wing suit jump

Faith Is a Wing Suit Jump

Listen, GOD! Please, pay attention! Can you make sense of these ramblings, my groans and cries? King-God, I need your help. Every morning you’ll hear me at it again. Every morning I lay out the pieces of my life on your altar and watch for fire to descend.

Psalm 5:1-3 MSG

Faith is a wing suit jump.

Or can be. Yes, some times life is not terrifying. Or anything like an adrenaline rush. Yes, those times can still be faith-filled.

But this kind of faith—this faith that we are living (namely eight people on a poverty-level-for-two-people income and no government support?)—I say is a wing suit jump. It’s downright emotional. By the way, I don’t mean some wing suit jump by a pro who designs his own suits and maybe teaches others. I mean like this is your very first jump or flight, and the only thing you can see is the next ridge or tree rushing at you, and the only sounds you can hear are the wind in your ears and your screaming. And (let’s say, just for kicks) it turns out no one has bothered to confirm whether or not your suit even came with a parachute for your final approach. I mean, it was supposed to, someone promised it would, but…did it, truly?

It really is too bad that I forgot what my own blog entry exactly previous to this one was about. I read it over just today and would have been well-served by going back to read it sometime earlier this week. For yesterday, especially, I was really emotional all day. [And all of this stuff is layered on top of the emotional exhaustion we live with all the time from grafting an advanced-age adoptee from trauma into our family.] This time around it was self-pity, some mild levels of desperation, and sadness. Most of all, I felt alone.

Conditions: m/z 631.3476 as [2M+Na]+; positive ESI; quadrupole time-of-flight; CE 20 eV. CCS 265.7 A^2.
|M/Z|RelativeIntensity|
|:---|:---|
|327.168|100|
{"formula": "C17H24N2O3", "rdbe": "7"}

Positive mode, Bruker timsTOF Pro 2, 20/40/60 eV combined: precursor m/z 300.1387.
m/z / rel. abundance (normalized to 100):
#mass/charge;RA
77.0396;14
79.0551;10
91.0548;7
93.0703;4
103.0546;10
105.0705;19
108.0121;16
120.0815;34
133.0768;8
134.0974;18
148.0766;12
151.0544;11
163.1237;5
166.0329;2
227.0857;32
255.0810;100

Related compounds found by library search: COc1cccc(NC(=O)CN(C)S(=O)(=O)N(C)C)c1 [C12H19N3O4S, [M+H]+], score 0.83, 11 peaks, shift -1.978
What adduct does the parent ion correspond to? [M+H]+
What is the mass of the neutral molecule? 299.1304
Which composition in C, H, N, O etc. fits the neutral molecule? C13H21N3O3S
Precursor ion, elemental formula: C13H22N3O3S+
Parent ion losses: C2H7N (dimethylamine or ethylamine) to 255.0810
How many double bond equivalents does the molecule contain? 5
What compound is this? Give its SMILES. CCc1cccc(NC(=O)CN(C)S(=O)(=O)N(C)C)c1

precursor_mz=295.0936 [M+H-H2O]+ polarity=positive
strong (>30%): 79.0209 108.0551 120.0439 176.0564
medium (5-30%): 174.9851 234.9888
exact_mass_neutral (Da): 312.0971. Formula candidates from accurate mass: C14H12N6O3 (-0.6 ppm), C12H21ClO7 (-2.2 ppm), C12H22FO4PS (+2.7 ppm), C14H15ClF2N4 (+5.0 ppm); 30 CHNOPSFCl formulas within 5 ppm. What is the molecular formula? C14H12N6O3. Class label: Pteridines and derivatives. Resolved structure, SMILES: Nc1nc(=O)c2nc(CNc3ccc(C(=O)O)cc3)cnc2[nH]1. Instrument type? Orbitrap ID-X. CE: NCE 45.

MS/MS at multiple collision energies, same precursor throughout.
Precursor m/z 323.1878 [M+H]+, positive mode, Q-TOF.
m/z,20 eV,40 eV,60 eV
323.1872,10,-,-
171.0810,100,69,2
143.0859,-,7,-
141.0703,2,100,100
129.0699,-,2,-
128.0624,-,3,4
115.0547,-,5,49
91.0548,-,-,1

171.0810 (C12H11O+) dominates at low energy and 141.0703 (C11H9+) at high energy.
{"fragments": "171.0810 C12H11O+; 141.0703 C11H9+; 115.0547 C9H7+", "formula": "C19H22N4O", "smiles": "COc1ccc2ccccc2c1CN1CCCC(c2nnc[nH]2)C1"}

I was so hoping He would come through for us this month.

At night I learned that Tammy had been choking back hurt anger all day herself.

Rewind to two weeks ago…

We’d just been wrapping up the last home improvement project there was money for: painting the outside of our house. Originally we’d procured an estimate for work we knew we could pay for. But as the job progressed, problems popped up, much of the house needed re-pointing, and rotting porch boards/roofs couldn’t just be ignored.

So we knew the real final bill was probably going to be a shock, and I warned the painter ahead of time: